Blockchain – Pragmatic Overview

Sanket Jain 4th January 2022 - 4 mins read

An idea which backdates to 1991…

"The prospect of a world in which all text, audio, picture, and video documents are in digital form on easily modifiable media raises the issue of how to certify when a document was created or last changed. The problem is to time-stamp the data, not the medium. We propose computationally practical procedures for digital time-stamping of such documents so that it is infeasible for a user either to back-date or to forward-date his document, even with the collusion of a time-stamping service. Our procedures maintain complete privacy of the documents themselves, and require no record-keeping by the time-stamping service."
– Stuart Haber and W. Scott Stornetta

What is blockchain?

  • Blockchain in simple terms is a Linked List which contains data and previous block's address.
  • Address of block is calculated by hashing data and previous address.
  • This blockchain is distributed across all the nodes in the network, so that there can't be any single point of failure.

Characteristics of Blockchain

  • Immutable Ledger (Thanks to Cryptography)
  • Distributed Peer-To-Peer network (Similar to "Torrent" network)
  • Consensus Protocol (For agreement between nodes in network)

1. Immutable Ledger

  • Dictionary Meaning of Ledger: a book or other collection of financial accounts.
  • Immutable Ledger : Ledger cannot be deleted or edited.
  • That means whatever transaction written in blockchain will never change. It can only be read.

2. Distributed Peer-To-Peer network

  • Peer-to-peer (P2P) computing or networking is a distributed application architecture that partitions tasks or workloads between peers. Peers are equally privileged, equipotent participants in the application. They are said to form a peer-to-peer network of nodes.
  • No Central authority. Hence no single point of failure.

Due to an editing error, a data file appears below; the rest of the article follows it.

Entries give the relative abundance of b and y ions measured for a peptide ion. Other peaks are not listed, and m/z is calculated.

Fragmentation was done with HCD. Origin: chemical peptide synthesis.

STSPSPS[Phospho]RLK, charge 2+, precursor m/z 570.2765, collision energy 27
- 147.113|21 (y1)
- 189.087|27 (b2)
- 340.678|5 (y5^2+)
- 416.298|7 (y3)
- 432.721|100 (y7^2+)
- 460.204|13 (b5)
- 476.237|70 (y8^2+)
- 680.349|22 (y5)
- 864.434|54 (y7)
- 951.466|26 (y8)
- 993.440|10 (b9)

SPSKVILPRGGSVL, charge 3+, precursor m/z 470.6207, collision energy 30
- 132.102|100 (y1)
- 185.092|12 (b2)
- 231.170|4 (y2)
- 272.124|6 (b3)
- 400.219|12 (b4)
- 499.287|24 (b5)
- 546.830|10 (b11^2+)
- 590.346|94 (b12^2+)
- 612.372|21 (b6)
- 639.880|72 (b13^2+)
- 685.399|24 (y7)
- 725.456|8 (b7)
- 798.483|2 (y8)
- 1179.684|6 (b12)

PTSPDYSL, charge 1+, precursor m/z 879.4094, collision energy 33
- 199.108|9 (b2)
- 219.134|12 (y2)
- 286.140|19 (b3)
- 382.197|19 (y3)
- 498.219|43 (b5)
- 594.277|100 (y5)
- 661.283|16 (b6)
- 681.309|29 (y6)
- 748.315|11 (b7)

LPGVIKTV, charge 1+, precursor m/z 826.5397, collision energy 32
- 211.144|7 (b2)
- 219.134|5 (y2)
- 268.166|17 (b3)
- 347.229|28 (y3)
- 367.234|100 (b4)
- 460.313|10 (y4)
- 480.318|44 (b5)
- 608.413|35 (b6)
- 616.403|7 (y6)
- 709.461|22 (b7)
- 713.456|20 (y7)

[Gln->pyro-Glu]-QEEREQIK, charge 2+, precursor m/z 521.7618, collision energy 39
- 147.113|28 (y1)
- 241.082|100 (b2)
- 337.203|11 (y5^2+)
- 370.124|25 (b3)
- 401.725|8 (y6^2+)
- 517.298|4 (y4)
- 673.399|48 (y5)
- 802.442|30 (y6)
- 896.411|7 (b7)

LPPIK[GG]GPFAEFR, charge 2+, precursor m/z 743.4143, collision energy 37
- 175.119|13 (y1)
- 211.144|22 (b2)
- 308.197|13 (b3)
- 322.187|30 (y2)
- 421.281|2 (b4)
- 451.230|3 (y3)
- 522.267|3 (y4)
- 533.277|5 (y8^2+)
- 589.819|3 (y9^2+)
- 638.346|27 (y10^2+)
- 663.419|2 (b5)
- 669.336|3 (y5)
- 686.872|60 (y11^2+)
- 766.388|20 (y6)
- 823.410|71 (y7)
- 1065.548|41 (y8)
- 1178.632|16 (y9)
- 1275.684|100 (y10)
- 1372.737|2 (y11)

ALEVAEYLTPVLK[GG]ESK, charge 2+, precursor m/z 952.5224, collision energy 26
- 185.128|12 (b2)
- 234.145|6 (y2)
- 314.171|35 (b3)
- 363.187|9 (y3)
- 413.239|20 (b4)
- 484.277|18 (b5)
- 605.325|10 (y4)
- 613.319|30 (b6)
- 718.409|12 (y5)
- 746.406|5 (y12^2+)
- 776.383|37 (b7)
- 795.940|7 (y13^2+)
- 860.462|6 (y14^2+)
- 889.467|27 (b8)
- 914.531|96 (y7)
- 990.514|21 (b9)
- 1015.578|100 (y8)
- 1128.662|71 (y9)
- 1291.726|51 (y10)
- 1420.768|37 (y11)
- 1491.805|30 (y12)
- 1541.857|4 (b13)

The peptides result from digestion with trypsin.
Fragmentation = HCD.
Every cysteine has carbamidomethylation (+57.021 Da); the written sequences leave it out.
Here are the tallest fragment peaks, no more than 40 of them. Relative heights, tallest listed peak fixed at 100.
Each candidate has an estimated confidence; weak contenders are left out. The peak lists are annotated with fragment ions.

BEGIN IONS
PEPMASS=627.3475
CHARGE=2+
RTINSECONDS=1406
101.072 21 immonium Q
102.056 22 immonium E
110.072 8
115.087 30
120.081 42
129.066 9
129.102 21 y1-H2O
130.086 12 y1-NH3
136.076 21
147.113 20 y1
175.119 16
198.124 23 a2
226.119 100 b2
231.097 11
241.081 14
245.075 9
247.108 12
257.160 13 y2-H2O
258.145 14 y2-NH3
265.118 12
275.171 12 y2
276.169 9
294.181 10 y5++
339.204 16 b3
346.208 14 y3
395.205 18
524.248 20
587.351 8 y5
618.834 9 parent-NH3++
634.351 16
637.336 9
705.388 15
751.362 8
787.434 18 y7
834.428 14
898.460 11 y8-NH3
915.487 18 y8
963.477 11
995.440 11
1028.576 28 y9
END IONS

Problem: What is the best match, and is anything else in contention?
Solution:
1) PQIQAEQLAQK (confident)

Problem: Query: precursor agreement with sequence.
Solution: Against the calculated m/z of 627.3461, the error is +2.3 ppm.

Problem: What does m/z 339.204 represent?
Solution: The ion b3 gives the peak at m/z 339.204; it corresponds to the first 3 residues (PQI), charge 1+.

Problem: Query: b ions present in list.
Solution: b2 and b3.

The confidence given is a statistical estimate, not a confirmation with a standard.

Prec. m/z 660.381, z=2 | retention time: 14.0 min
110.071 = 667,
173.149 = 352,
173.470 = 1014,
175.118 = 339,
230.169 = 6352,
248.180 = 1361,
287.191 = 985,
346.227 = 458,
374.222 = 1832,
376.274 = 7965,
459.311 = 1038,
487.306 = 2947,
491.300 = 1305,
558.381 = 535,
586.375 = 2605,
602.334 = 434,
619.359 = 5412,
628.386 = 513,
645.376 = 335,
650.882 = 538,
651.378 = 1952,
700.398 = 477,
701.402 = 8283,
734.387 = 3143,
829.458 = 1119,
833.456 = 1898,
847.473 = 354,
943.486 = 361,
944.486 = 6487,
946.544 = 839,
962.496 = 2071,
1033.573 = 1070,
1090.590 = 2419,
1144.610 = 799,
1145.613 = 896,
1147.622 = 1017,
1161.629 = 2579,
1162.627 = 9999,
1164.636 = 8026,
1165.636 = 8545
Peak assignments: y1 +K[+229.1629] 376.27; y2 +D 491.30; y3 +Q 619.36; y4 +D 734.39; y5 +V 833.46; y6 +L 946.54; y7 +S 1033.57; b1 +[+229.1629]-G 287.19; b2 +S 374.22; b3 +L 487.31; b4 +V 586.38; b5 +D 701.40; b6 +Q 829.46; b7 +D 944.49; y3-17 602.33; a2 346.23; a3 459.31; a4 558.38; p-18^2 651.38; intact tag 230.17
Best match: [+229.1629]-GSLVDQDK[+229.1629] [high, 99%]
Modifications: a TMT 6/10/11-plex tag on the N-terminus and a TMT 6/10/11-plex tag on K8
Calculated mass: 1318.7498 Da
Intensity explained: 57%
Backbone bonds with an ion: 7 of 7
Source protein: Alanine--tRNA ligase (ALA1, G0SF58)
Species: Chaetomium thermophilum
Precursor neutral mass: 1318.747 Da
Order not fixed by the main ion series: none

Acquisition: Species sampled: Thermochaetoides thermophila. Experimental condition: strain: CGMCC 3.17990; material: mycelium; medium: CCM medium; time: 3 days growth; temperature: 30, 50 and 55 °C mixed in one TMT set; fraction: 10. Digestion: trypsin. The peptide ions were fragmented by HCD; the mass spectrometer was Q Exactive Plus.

3. Consensus Protocol

  • Consensus protocols help to bring an agreement between every node in the network before commiting a new block in the blockchain.
  • So that trust can be created between different nodes who may have conflict of interest.
  • Different Consensus Protocols are:
    • Proof of Work (PoW)
    • Proof of Stake (PoS)
    • Delegated Proof of Stake (DPoS)
    • Byzantine Fault Tolerance (BFT)
    • Delegated Byzantine Fault Tolerance (DBFT)
    • Proof of Authority (PoA)
    • Proof of Weight (PoWeight)
    • Directed Acyclic Graphs (DAG)
    • SIEVE
    • Unique Node Lists (UNL)
    • Proof of Burn (PoB)
    • Proof of Capacity (PoC)


  • So blockchain can be defined as a linked list which contains immutable ledger of data.
  • This linked list is distributed and replicated across the network, so that there is no single points of failure and no centralised authority.
  • If there is no centralised authority present, how will the ledgers be approved and added? That is solved by consensus protocols of blockchain.

What next?

Stay tuned for next blog in the series.
Here is a teaser:

  • Public vs Private (Permissionless vs Permissioned)
  • Industrial Applications
  • Technology stack around Blockchain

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